David Ulmholtz won the Strathbutler in 2009. Working from his studio on Deer Island, Ulmholtz focused much of his creative attention on printmaking. He founded the Moosehead Press in Winnipeg where he created lithographs, seriographs and etchings.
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His long national and international career as a printmaker, master printer, educator, cultural activist, entrepreneur, and mentor has influenced generations of students, and other professional practitioners across Canada and elsewhere. Noted for his attention to detail and an individual vocabulary of marks and signs, Ulmholtz exhibited throughout North America. His work is found in private and public collections. Ulmholtz has had a long and varied teaching career. He has received many Canada Council Grants and served as a member of the New Brunswick Arts Board and received the New Brunswick Lieutenant Governor’s Award for High Achievement in Visual Arts in 2012. Mr. Ulmholtz died in 2014 in his beloved home on Deer Island.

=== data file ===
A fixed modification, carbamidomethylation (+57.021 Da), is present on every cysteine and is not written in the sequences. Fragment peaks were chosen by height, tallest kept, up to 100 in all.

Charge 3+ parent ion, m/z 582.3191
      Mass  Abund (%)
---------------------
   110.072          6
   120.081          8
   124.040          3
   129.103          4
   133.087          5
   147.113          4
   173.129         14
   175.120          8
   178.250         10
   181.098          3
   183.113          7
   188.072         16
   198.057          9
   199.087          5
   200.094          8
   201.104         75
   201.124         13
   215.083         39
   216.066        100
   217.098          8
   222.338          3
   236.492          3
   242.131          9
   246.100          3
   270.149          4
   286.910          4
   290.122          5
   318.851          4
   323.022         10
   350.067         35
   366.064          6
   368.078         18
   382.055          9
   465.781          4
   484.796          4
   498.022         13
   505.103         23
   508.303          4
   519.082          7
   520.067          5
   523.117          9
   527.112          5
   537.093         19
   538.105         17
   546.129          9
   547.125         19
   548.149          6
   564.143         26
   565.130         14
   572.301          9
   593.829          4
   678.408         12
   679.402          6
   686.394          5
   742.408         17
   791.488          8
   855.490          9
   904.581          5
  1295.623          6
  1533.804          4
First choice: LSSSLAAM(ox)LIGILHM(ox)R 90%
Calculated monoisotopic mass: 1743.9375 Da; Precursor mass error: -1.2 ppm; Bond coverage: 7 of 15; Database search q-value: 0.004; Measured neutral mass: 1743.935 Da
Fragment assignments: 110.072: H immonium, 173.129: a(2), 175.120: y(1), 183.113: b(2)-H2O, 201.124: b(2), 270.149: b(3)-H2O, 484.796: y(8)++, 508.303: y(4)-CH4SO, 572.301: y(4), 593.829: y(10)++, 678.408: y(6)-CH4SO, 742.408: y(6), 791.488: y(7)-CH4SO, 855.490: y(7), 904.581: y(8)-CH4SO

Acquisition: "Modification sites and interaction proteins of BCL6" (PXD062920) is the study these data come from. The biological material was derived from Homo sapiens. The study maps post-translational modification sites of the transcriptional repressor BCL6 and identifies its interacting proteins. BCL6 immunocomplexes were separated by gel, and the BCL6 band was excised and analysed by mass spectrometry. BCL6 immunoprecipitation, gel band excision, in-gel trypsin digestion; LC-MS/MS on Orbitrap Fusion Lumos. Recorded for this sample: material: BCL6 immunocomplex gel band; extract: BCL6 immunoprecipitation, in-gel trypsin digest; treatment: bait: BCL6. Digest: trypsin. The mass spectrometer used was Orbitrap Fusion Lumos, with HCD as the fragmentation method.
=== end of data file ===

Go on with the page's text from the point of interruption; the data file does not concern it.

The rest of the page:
In the artist’s words
The Log of the Abenaki is a visual record of my experience and regard for the maritime. In various media the log chronicles a geography that is part fact, part invention, part fancy. My interest in cartography represents the human need to map place and record events, but so often this is an elusive task as one’s perception can easily shift, and change is always occurring. I hope these images will be regarded as a visual song – a visual poem about maritime landscape. Please note that none of these prints are fit for the purpose of navigation. The artist wishes to acknowledge the support of the New Brunswick Arts Board and the Canada Council for the Arts.
David Umholtz was born in Harrisburg, Pennsylvania in 1943 and studied art education in Pennsylvania before coming to Canada in 1973. He taught art at the University of Saskatchewan, the Nova Scotia College of Art and Design, the University of Manitoba, and the Emily Carr College of Art and Design in Vancouver. In 1977 Umholtz founded the Moosehead Press in Winnipeg and during the winters he managed the Press and printed lithographs, serigraphs and etchings for himself and for a distinguished list of other Canadian artists. As visiting artist or technical consultant he seems to have been associated with every printmaking institution in Canada, including the Holman Eskimo Co-op.
He has had solo exhibitions from Halifax to Vancouver and in the United States. His work is included in major Canadian collections, including the Canada Council Art Bank, the New Brunswick Art Bank, and the Beaverbrook Art Gallery, as well as the University of New Brunswick. David Umholtz’s lived and maintained a studio on Deer Island until his death in July, 2014 NB.